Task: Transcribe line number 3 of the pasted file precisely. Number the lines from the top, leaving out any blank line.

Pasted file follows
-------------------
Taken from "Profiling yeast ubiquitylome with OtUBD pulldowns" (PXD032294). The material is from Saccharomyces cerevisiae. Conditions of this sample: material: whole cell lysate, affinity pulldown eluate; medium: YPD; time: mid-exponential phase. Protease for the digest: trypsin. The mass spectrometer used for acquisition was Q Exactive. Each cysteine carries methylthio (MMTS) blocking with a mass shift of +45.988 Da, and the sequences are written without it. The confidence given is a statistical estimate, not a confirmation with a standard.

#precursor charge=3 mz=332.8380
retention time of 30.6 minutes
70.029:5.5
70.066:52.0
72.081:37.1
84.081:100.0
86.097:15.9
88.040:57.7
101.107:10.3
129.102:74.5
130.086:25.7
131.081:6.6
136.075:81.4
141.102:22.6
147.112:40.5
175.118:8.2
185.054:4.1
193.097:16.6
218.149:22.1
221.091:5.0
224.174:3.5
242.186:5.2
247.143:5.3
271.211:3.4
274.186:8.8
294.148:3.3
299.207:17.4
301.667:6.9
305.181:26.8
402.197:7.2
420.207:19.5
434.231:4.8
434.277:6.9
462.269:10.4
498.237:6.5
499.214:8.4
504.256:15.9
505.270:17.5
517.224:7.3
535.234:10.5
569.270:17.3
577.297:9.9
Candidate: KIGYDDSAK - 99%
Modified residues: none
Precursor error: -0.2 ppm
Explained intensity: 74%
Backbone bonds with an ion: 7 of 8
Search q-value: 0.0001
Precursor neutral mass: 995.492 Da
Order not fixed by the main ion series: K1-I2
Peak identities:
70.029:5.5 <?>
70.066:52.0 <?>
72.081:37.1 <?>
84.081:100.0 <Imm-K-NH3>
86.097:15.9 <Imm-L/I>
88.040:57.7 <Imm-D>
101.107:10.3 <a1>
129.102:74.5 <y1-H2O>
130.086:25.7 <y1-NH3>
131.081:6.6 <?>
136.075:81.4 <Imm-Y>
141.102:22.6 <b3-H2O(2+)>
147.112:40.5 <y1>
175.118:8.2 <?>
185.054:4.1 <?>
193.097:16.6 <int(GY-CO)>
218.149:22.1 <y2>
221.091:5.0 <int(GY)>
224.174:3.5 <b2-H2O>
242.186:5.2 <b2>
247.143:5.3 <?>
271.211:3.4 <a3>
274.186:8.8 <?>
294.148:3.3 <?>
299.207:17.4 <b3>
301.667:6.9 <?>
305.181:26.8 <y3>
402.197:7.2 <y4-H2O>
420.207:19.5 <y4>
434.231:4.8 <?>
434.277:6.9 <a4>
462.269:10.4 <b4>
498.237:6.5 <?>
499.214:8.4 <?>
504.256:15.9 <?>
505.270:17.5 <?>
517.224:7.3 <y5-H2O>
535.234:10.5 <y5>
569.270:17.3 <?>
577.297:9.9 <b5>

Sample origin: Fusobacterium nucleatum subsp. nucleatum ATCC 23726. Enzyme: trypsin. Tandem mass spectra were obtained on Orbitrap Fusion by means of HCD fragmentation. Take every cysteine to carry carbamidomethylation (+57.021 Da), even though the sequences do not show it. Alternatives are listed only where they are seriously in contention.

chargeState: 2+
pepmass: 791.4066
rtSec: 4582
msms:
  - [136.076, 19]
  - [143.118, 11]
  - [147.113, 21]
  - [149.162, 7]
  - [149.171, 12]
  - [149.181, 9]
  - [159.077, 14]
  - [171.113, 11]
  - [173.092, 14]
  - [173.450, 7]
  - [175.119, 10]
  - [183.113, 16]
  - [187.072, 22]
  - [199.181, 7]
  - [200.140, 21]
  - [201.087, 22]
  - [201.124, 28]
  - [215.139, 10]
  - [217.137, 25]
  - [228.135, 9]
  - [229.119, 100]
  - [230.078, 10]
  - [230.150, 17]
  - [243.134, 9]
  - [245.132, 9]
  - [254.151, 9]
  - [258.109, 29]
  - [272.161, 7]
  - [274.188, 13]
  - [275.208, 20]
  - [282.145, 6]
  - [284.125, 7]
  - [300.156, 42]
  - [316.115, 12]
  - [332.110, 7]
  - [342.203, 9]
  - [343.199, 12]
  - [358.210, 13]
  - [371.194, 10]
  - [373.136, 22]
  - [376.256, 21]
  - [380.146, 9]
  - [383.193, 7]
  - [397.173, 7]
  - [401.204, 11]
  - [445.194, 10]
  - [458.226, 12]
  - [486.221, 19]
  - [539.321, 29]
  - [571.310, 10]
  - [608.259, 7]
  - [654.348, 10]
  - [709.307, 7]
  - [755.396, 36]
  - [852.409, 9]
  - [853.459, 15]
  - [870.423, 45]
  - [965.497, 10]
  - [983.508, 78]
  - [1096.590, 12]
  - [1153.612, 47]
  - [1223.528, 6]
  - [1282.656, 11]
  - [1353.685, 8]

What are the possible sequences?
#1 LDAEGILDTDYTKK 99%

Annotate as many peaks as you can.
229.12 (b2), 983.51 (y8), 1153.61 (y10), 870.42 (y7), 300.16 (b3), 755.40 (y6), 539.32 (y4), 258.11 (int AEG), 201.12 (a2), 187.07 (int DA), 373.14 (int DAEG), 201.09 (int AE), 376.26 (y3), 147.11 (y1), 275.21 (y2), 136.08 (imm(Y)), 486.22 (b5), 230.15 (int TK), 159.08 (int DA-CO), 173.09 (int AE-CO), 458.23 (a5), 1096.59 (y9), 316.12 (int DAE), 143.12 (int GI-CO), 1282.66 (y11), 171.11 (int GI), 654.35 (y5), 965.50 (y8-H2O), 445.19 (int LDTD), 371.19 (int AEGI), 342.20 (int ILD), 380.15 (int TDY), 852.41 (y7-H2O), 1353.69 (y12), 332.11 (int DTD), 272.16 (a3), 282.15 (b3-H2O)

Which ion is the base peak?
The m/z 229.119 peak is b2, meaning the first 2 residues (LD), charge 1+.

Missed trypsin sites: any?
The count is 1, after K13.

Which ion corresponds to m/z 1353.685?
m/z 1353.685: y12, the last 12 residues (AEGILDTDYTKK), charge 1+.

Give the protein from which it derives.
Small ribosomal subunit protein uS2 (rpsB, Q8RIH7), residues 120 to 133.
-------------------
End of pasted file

retention time of 30.6 minutes